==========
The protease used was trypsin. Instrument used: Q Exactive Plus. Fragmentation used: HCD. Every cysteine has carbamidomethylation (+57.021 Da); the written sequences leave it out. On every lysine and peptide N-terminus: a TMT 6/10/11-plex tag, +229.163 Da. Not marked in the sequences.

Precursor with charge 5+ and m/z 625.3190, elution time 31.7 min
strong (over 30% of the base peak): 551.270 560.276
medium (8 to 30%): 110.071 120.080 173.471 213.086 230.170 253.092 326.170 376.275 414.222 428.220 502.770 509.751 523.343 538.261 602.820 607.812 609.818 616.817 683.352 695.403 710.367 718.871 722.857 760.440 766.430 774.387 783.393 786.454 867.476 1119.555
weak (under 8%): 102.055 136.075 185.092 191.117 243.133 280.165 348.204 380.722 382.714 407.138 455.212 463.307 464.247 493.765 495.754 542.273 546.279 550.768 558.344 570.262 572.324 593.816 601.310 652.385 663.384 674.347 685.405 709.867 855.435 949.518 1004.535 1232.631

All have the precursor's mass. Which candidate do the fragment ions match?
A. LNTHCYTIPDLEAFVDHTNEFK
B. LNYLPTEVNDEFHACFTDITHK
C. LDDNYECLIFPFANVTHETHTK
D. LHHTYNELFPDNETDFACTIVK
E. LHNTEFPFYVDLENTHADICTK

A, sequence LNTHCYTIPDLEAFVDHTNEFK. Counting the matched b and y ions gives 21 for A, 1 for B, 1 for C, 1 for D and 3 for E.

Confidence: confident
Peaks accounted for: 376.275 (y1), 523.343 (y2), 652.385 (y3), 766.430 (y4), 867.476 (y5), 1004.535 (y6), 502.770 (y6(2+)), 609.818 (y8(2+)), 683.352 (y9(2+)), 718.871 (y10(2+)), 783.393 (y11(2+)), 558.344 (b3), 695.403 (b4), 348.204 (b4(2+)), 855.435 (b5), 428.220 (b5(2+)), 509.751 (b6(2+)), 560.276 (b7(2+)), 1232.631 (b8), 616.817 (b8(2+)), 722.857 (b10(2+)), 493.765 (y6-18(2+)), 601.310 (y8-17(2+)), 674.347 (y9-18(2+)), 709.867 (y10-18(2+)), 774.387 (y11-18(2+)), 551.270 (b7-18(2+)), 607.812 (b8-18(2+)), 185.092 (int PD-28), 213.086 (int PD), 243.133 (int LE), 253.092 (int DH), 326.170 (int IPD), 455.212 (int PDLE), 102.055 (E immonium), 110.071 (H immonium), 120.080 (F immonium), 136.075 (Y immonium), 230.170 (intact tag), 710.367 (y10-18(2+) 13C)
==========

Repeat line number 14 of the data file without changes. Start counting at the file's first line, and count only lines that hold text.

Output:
Peaks accounted for: 376.275 (y1), 523.343 (y2), 652.385 (y3), 766.430 (y4), 867.476 (y5), 1004.535 (y6), 502.770 (y6(2+)), 609.818 (y8(2+)), 683.352 (y9(2+)), 718.871 (y10(2+)), 783.393 (y11(2+)), 558.344 (b3), 695.403 (b4), 348.204 (b4(2+)), 855.435 (b5), 428.220 (b5(2+)), 509.751 (b6(2+)), 560.276 (b7(2+)), 1232.631 (b8), 616.817 (b8(2+)), 722.857 (b10(2+)), 493.765 (y6-18(2+)), 601.310 (y8-17(2+)), 674.347 (y9-18(2+)), 709.867 (y10-18(2+)), 774.387 (y11-18(2+)), 551.270 (b7-18(2+)), 607.812 (b8-18(2+)), 185.092 (int PD-28), 213.086 (int PD), 243.133 (int LE), 253.092 (int DH), 326.170 (int IPD), 455.212 (int PDLE), 102.055 (E immonium), 110.071 (H immonium), 120.080 (F immonium), 136.075 (Y immonium), 230.170 (intact tag), 710.367 (y10-18(2+) 13C)